The collapse of cryptocurrency exchange FTX happened in an international regulatory vacuum that allowed the firm to hide fraudulent activity and operate with a “stunning” lack of basic risk management controls, Acting Comptroller of the Currency Michael Hsu said today. Speaking at an international banking conference, Hsu compared the rise and fall of FTX to that of BCCI, which collapsed in the 1990s after regulators in multiple counties discovered the bank had been involved in money laundering and other financial crimes. Both faced fragmented supervision by a combination of state, federal and foreign authorities, and both operated across jurisdictions where there was no established framework for regulators to share information on either business’s activities, he said.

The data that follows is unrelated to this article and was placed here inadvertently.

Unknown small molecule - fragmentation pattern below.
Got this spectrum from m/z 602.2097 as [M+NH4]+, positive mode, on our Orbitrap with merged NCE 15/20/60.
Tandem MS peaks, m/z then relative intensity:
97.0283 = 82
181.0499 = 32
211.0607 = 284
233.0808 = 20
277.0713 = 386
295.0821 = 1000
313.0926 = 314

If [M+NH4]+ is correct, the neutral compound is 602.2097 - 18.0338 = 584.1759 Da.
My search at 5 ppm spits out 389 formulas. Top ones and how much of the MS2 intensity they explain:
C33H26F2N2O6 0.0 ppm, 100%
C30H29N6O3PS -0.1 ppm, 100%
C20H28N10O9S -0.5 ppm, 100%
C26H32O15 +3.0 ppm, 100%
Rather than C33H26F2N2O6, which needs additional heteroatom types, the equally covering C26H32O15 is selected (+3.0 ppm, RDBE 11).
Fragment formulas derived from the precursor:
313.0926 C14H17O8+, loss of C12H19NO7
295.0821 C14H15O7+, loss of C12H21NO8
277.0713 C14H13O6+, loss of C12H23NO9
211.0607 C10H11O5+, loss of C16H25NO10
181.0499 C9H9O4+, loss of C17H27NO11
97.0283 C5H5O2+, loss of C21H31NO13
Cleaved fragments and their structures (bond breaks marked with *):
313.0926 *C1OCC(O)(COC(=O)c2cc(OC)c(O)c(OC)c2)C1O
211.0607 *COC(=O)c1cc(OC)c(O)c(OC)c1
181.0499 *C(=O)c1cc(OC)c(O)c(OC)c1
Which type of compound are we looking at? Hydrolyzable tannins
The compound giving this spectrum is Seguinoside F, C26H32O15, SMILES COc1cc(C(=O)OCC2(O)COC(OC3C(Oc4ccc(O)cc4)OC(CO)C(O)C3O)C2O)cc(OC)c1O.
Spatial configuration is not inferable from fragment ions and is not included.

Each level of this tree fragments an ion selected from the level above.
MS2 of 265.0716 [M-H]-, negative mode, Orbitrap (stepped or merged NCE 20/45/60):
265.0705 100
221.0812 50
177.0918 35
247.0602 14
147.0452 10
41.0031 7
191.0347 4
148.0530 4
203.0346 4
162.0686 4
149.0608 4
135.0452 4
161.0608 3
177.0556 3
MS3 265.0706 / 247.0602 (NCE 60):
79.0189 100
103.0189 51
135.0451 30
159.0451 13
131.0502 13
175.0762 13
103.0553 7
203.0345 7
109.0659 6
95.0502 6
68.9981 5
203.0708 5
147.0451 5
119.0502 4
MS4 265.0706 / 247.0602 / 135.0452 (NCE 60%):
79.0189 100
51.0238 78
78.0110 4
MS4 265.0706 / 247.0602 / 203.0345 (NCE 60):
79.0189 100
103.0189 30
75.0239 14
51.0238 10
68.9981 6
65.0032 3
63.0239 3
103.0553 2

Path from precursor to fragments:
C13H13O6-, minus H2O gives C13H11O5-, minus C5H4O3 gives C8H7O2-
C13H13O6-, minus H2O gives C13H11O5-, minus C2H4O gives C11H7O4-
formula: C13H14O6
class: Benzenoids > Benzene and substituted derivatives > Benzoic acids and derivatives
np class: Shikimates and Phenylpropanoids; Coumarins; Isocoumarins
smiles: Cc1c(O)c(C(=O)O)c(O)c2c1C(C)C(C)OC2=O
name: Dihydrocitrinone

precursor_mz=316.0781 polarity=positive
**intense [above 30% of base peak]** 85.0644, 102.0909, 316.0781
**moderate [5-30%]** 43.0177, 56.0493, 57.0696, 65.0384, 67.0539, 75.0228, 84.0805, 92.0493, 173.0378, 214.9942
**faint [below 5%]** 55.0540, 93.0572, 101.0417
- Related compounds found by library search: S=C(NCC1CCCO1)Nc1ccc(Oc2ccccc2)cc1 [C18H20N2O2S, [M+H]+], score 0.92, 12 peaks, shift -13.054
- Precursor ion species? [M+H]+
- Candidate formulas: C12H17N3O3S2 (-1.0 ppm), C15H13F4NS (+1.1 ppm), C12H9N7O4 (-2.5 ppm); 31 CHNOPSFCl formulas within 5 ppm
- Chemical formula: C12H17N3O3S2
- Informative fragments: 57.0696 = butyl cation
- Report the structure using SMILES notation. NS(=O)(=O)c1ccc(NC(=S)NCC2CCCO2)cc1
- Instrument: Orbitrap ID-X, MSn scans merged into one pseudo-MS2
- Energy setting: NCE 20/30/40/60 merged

“Fortunately, international bodies like the Financial Stability Board, International Monetary Fund and CPMI/IOSCO have recognized the need for a comprehensive global supervisory and regulatory framework for crypto participants, and can perhaps look to the BCCI experience as a model,” Hsu said. “Until that is done, crypto firms with subsidiaries and operations in multiple jurisdictions will be able to arbitrage local regulations and potentially play shell games using inter-affiliate transactions to obfuscate and mask their true risk profiles.”
Hsu added that not all cryptocurrency firms behave like FTX. “But we won’t be able to know which players are trustworthy and which aren’t until a credible third party, like a consolidated home country supervisor, can meaningfully oversee them,” he said. “Currently, no crypto platforms are subject to consolidated supervision. Not one.”